SBOS751 December   2015 TLV2333 , TLV333 , TLV4333


  1. Features
  2. Applications
  3. Description
  4. Revision History
  5. Device Comparison Table
  6. Pin Configuration and Functions
  7. Specifications
    1. 7.1 Absolute Maximum Ratings
    2. 7.2 ESD Ratings
    3. 7.3 Recommended Operating Conditions
    4. 7.4 Thermal Information: TLV333
    5. 7.5 Thermal Information: TLV2333
    6. 7.6 Thermal Information: TLV4333
    7. 7.7 Electrical Characteristics: VS = 1.8 V to 5.5 V
    8. 7.8 Typical Characteristics
  8. Detailed Description
    1. 8.1 Overview
    2. 8.2 Functional Block Diagram
    3. 8.3 Feature Description
      1. 8.3.1 Operating Voltage
      2. 8.3.2 Input Voltage
      3. 8.3.3 Internal Offset Correction
      4. 8.3.4 Achieving Output Swing to the Op Amp Negative Rail
      5. 8.3.5 Input Differential Voltage
      6. 8.3.6 EMI Susceptibility and Input Filtering
    4. 8.4 Device Functional Modes
  9. Application and Implementation
    1. 9.1 System Examples
  10. 10Power Supply Recommendations
  11. 11Layout
    1. 11.1 Layout Guidelines
      1. 11.1.1 General Layout Guidelines
    2. 11.2 Layout Example
  12. 12Device and Documentation Support
    1. 12.1 Device Support
      1. 12.1.1 Development Support
    2. 12.2 Documentation Support
      1. 12.2.1 Related Documentation
    3. 12.3 Related Links
    4. 12.4 Community Resources
    5. 12.5 Trademarks
    6. 12.6 Electrostatic Discharge Caution
    7. 12.7 Glossary
  13. 13Mechanical, Packaging, and Orderable Information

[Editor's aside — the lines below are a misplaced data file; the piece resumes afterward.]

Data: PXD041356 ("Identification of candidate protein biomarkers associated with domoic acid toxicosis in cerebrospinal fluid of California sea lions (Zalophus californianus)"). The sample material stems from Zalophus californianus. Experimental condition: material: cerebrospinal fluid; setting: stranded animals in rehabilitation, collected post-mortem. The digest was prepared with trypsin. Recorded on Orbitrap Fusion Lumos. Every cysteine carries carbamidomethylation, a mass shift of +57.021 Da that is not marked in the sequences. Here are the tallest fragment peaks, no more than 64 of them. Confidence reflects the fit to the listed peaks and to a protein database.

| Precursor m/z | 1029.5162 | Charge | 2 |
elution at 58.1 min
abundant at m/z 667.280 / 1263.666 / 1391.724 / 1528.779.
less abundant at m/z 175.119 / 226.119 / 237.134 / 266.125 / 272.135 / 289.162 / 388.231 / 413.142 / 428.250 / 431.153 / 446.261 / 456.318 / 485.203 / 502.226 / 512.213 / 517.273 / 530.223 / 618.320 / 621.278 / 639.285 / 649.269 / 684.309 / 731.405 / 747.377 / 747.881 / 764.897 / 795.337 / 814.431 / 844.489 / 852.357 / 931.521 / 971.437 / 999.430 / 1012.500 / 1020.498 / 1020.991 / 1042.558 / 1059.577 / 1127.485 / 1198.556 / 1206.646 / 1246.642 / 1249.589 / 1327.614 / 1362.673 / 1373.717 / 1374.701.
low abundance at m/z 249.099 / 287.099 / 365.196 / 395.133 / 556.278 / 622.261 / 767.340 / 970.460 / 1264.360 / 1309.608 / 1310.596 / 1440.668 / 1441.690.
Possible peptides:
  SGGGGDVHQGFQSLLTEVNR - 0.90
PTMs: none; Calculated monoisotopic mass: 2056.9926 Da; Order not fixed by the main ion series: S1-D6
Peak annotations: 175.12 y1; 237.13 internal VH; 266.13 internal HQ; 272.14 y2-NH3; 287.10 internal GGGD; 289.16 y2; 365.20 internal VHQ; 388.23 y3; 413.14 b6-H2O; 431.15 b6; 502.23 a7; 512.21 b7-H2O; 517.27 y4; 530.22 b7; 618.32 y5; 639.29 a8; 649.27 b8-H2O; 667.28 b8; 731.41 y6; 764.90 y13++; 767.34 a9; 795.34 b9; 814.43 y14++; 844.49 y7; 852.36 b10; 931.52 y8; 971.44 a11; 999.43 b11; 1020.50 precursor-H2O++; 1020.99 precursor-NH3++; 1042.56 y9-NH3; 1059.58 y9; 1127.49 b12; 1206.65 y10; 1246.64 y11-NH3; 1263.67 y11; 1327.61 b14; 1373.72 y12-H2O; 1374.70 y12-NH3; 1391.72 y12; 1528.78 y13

Package Options

Mechanical Data (Package|Pins)
Thermal pad, mechanical data (Package|Pins)
Orderable Information

8 Detailed Description

8.1 Overview

The TLVx333 series of low-cost operational amplifiers are unity-gain stable and free from unexpected output phase reversal. These devices use a proprietary auto-calibration technique to provide low offset voltage and very low drift over time and temperature. The TLVx333 family also offers rail-to-rail input and output and near-flat 1/f noise. These features make this series of op amps ideal for many applications and much easier to design into a wide variety of systems.

8.2 Functional Block Diagram

TLV333 TLV2333 TLV4333 ai_zerodrift_topology_sbos751.gif

8.3 Feature Description

The TLV333, TLV2333, and TLV4333 are unity-gain stable, precision operational amplifiers free from unexpected output phase reversal. The use of proprietary zero-drift circuitry gives the benefit of low input offset voltage over time and temperature, as well as lowering the 1/f noise component. As a result of the high PSRR, these devices work well in applications that run directly from battery power without regulation. The TLV333 family is optimized for low-voltage, single-supply operation. These miniature, high-precision, low quiescent current amplifiers offer high-impedance inputs that have a common-mode range 100 mV beyond the supplies and a rail-to-rail output that swings within 100 mV of the supplies under normal test conditions. The TLV333 series are precision amplifiers for cost-sensitive applications.

8.3.1 Operating Voltage

The TLV333 series op amps can be used with single or dual supplies from an operating range of VS = 1.8 V (±0.9 V) up to 5.5 V (±2.75 V). Supply voltages greater than 7 V can permanently damage the device; see the Absolute Maximum Ratings table. Key parameters that vary over the supply voltage or temperature range are listed in the Typical Characteristics section.

8.3.2 Input Voltage

The TLV333, TLV2333, and TLV4333 input common-mode voltage range extends 0.1 V beyond the supply rails. The TLV333 is designed to cover the full range without the troublesome transition region found in some other rail-to-rail amplifiers.

Typically, input bias current is approximately 200 pA; however, input voltages that exceed the power supplies can cause excessive current to flow into or out of the input pins. Momentary voltages greater than the power supply can be tolerated if the input current is limited to 10 mA. This limitation is easily accomplished with an input resistor, as shown in Figure 18.

TLV333 TLV2333 TLV4333 ai_in_cur_protect_bos682.gif


A current-limiting resistor required if the input voltage exceeds the supply rails by ≥ 0.3 V.